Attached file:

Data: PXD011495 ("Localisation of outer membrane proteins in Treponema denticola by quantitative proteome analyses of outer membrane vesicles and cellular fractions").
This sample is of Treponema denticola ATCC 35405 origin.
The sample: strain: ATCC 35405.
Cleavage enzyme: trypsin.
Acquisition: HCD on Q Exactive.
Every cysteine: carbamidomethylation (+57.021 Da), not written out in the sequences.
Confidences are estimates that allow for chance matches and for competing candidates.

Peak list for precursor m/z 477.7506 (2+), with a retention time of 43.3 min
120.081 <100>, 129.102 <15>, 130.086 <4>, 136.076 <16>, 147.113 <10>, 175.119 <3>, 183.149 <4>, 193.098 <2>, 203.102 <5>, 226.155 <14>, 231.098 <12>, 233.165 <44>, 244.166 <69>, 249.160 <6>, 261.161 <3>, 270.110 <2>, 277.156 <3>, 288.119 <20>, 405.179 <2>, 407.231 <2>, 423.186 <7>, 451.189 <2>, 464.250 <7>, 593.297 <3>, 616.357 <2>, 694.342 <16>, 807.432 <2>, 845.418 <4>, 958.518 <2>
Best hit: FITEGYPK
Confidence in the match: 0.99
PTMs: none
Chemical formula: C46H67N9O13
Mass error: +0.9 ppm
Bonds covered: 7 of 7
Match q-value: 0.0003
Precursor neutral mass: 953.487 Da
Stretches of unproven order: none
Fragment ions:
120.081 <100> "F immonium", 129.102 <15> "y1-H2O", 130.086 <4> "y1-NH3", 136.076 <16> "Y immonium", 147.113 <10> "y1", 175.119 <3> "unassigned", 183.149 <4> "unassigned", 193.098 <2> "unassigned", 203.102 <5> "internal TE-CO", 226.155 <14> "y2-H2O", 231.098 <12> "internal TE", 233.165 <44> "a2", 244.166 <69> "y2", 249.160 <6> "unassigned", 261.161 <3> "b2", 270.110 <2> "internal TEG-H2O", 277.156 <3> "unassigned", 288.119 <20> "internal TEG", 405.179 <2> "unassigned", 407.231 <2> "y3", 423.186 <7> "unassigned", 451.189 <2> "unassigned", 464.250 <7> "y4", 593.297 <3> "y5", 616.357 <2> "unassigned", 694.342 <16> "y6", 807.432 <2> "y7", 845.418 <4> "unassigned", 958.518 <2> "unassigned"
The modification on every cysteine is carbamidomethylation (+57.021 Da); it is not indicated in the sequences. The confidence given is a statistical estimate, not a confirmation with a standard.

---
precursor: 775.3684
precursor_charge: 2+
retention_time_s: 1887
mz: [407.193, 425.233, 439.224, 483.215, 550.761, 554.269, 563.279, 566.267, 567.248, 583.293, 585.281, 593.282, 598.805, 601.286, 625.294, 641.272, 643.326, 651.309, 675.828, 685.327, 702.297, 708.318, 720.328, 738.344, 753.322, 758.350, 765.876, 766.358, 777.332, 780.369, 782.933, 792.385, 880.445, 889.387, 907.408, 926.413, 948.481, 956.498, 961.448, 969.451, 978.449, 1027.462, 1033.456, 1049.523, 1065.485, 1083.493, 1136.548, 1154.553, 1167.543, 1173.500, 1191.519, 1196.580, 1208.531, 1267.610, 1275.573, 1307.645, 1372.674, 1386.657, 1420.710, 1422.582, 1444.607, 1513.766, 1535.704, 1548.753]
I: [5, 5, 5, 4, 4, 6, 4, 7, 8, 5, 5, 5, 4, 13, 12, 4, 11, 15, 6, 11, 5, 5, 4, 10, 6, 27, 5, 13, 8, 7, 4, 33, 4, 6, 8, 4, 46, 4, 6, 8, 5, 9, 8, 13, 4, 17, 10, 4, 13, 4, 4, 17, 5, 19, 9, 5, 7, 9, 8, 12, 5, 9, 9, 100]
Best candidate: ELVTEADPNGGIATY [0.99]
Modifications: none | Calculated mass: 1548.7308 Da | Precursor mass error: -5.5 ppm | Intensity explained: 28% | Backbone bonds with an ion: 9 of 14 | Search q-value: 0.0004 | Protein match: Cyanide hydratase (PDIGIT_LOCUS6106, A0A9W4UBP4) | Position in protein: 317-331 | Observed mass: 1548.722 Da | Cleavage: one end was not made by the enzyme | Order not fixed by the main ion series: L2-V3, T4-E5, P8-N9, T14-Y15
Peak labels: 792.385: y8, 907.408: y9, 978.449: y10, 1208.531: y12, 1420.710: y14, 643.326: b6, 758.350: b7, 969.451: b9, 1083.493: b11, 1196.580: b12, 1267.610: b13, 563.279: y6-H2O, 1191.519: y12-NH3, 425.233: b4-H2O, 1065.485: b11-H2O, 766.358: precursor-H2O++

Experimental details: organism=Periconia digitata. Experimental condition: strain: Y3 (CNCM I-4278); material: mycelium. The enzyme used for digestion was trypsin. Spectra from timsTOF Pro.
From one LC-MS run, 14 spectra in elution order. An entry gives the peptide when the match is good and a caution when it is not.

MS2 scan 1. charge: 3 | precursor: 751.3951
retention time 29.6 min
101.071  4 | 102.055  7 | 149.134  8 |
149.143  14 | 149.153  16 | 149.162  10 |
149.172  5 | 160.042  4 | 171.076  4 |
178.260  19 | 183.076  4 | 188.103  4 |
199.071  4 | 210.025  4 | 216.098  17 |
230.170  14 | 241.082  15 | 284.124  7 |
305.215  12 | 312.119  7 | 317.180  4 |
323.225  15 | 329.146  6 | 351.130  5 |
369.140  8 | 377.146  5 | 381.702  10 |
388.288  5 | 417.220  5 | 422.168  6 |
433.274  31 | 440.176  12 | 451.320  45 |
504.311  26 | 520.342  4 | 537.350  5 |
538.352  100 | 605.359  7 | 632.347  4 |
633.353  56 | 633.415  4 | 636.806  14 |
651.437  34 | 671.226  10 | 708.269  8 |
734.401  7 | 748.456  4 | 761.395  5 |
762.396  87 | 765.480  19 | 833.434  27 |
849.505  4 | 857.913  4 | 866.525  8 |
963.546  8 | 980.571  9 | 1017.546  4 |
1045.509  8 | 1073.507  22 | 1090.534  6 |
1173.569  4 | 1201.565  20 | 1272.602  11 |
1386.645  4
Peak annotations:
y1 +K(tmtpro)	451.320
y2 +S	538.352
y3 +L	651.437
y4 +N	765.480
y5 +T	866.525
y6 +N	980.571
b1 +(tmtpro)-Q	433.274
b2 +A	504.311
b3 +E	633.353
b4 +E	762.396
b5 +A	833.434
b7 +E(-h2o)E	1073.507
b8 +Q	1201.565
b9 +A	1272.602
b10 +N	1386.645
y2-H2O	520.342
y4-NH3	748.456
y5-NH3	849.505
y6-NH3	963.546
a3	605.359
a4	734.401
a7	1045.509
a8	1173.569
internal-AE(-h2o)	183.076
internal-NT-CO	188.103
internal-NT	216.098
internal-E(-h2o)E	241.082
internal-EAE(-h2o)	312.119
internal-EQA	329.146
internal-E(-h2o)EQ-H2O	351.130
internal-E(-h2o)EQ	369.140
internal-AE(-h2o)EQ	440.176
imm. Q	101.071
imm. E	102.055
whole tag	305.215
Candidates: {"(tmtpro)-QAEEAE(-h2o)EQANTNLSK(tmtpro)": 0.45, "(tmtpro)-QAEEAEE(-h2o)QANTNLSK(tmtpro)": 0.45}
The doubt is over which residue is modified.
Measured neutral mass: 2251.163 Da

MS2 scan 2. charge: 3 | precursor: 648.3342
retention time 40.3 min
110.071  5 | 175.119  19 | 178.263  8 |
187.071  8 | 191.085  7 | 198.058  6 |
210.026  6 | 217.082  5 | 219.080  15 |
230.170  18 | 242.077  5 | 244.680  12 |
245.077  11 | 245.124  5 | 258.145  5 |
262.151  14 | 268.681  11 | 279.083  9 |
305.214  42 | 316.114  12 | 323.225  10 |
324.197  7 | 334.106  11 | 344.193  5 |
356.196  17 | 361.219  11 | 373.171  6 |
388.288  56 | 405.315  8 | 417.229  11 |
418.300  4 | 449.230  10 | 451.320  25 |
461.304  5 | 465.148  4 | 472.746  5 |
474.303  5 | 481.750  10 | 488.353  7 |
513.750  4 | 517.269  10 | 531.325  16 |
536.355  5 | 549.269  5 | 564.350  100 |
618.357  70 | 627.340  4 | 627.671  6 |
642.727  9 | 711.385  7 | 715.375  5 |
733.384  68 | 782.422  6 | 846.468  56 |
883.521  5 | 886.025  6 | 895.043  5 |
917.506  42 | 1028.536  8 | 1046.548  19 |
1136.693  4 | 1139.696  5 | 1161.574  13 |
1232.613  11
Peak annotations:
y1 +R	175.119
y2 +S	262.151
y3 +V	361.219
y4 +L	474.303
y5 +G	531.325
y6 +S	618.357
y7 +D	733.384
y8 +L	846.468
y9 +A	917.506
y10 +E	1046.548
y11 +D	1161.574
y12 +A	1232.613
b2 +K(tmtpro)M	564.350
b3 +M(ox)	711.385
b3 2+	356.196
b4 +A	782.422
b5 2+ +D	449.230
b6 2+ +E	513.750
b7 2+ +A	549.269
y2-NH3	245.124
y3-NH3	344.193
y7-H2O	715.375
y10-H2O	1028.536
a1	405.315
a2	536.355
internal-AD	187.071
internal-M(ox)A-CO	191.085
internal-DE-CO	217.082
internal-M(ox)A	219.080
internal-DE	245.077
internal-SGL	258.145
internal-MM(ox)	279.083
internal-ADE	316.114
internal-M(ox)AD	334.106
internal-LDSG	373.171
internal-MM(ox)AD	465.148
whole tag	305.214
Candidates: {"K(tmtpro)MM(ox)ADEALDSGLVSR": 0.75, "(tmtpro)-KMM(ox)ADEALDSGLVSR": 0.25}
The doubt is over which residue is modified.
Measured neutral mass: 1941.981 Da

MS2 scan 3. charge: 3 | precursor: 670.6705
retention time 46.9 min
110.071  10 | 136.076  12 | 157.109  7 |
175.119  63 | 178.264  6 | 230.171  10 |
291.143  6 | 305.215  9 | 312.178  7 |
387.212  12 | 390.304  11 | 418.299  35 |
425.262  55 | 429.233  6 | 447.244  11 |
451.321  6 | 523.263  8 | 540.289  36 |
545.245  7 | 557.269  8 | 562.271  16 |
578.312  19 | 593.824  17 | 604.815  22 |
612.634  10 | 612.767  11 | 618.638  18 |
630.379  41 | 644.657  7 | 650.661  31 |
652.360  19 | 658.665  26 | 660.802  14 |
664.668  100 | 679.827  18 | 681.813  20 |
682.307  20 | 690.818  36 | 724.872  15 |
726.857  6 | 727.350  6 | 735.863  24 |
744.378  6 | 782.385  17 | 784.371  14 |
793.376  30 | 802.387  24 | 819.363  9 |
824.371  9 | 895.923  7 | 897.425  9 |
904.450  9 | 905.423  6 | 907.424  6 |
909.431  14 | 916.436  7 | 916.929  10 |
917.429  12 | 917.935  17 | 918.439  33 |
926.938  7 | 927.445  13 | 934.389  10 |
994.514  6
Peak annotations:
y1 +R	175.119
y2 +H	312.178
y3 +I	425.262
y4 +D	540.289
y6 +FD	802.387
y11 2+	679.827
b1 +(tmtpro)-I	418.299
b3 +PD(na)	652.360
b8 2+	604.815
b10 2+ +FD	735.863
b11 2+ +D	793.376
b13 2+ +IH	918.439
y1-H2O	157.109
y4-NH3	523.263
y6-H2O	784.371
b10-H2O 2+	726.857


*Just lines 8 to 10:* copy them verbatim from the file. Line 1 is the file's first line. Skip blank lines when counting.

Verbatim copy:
Peak list for precursor m/z 477.7506 (2+), with a retention time of 43.3 min
120.081 <100>, 129.102 <15>, 130.086 <4>, 136.076 <16>, 147.113 <10>, 175.119 <3>, 183.149 <4>, 193.098 <2>, 203.102 <5>, 226.155 <14>, 231.098 <12>, 233.165 <44>, 244.166 <69>, 249.160 <6>, 261.161 <3>, 270.110 <2>, 277.156 <3>, 288.119 <20>, 405.179 <2>, 407.231 <2>, 423.186 <7>, 451.189 <2>, 464.250 <7>, 593.297 <3>, 616.357 <2>, 694.342 <16>, 807.432 <2>, 845.418 <4>, 958.518 <2>
Best hit: FITEGYPK